Executive Pagan

If Eddie Izzard can be an executive transvestite, I can be an executive pagan.

New books about “The Odyssey”

Posted by Erik on January 14, 2009

I was in the library the other day and found not one, but two recent books about Homer’s Odyssey. The first (and the one I was actually there to get) is No-Man’s Lands: One Man’s Odyssey Through The Odyssey, by Scott Huler. The author became entranced with The Odyssey at about my age, and decided to take six months and retrace Odysseus’ journey.

The other, serendipitous find is Sailing Home: Using the Wisdom of Homer’s Odyssey to Navigate Life’s Perils and Pitfalls, by Zen teacher Norman Fischer. Apparently Fischer has been using stories from The Odyssey for years to help illustrate his teaching, and decided that there was a book in it.

I’m currently reading both; if I find either or both of them to be exceptionally good (or bad) I’ll report back!

About these ads

4 Responses to “New books about “The Odyssey””

  1. Serendipitous for me, too! Just this morning I was thinking about O Brother, Where Art Thou?, for no reason I could discern… Just enjoying remembering the movie. :-)

  2. R.D. Hammond said

    The other, serendipitous find is Sailing Home: Using the Wisdom of Homer’s Odyssey to Navigate Life’s Perils and Pitfalls, by Zen teacher Norman Fischer.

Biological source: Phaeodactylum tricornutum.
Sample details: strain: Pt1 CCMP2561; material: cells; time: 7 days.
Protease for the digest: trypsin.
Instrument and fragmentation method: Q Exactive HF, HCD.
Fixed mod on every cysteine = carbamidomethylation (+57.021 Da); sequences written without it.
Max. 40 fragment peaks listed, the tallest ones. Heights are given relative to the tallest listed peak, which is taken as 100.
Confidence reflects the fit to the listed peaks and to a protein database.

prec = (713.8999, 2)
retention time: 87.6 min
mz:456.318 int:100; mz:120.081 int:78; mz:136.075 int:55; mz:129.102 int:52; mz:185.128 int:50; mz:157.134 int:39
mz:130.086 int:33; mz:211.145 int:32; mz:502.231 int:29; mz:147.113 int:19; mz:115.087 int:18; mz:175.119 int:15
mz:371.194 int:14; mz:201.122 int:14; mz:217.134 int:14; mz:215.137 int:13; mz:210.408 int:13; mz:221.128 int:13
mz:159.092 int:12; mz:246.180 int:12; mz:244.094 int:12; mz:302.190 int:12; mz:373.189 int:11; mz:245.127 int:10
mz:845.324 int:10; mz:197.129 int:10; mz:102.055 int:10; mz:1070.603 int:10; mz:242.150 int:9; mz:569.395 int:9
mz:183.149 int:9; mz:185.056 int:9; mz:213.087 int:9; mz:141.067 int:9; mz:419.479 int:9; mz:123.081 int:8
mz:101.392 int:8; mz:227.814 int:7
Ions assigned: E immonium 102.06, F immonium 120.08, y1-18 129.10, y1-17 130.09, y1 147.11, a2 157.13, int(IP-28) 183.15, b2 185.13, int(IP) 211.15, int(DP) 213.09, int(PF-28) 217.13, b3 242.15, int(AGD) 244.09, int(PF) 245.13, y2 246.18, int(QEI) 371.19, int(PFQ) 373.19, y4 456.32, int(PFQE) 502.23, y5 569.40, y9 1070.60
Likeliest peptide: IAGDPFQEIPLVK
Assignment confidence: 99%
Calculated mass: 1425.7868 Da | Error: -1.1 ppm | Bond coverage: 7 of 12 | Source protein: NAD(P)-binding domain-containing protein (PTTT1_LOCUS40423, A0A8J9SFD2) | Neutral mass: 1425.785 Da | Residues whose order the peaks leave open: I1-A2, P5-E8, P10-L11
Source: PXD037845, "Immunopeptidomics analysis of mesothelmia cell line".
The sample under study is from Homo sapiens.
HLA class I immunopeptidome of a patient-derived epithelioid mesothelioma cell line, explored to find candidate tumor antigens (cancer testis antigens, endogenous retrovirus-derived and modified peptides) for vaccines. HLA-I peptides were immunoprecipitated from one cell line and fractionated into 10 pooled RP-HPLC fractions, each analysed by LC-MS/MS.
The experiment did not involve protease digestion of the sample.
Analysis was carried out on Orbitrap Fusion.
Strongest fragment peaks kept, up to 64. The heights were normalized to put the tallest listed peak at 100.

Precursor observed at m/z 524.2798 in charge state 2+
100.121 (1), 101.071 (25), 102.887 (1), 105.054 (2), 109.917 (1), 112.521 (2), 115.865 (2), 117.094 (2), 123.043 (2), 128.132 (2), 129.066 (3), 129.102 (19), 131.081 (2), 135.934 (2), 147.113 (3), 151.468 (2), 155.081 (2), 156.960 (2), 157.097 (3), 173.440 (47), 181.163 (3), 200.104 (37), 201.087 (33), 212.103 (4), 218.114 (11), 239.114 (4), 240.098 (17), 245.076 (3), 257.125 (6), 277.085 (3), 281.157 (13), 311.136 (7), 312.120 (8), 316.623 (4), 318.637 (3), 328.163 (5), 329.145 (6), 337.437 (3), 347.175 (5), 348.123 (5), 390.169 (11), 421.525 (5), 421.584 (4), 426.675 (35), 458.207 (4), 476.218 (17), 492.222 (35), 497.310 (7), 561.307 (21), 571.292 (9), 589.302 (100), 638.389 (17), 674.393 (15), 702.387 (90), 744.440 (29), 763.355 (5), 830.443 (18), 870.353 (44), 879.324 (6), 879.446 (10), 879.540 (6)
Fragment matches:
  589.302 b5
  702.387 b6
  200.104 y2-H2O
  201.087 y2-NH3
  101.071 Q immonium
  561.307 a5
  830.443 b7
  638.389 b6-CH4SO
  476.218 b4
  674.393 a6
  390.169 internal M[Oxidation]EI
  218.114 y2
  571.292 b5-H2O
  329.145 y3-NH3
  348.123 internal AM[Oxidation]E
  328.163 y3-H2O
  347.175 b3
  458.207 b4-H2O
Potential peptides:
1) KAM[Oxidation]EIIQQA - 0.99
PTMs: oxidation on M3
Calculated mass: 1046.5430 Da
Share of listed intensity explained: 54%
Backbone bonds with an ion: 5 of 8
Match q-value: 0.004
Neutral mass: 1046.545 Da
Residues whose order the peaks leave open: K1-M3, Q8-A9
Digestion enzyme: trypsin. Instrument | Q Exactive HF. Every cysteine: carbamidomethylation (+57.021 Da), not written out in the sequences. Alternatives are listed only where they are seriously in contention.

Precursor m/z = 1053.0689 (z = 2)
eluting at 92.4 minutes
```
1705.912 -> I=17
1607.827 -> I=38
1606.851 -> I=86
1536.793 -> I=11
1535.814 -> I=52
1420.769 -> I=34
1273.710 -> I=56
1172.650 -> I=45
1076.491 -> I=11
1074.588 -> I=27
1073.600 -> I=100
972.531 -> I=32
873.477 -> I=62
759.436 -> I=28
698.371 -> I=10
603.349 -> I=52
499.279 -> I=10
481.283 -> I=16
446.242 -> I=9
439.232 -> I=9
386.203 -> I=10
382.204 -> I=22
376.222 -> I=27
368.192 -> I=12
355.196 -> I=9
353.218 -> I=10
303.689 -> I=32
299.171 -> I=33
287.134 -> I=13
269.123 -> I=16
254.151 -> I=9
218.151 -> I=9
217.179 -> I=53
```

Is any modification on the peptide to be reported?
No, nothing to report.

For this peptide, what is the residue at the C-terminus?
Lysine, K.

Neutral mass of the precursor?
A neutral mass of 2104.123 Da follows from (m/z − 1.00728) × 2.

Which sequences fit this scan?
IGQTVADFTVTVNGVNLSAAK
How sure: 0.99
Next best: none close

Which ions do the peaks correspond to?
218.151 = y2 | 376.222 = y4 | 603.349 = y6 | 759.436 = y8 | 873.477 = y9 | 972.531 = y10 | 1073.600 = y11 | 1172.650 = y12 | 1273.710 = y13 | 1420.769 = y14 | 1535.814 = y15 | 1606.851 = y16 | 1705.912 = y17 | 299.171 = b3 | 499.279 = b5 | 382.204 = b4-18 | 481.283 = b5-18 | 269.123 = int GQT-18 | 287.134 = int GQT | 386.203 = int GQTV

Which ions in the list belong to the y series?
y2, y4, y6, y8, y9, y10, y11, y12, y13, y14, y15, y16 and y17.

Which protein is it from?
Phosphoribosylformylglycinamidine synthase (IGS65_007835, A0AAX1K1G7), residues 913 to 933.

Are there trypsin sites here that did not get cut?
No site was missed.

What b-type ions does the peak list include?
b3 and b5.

O rly! Let’s look at the review from the link you provided:

    Norman Fischer deftly incorporates Buddhist, Judaic, Christian, and popular thought, as well as his own unique and sympathetic understanding of life, in his reinterpretation of Odysseus’s familiar wanderings as lessons that everyone can use.

    Sounds amazing. This is getting bought next paycheck and going directly to the table next to my bed.

  3. executivepagan said

    Jeff,
    Huler mentions O Brother in the intro to his book…

    R.D.,
    Hope you like it! I’m most of the way through the first chapter and so far it’s at least as good as most of the self-help books I’ve seen. I particularly like what he has to say about waiting as a stage in and of itself, and the value of living that stage rather than just trying to get through it.

  4. Hrafnkell said

    How fascinating! I’d love to retrace Odysseus’ journey. Another journey it would be fun to reproduce would be Pausanias’ tour of Greece. The Fischer book sounds interesting too. Two good finds for certain.

Leave a Reply

Fill in your details below or click an icon to log in:

WordPress.com Logo

You are commenting using your WordPress.com account. Log Out / Change )

Twitter picture

You are commenting using your Twitter account. Log Out / Change )

Facebook photo

You are commenting using your Facebook account. Log Out / Change )

Google+ photo

You are commenting using your Google+ account. Log Out / Change )

Connecting to %s

 
Follow

Get every new post delivered to your Inbox.

%d bloggers like this: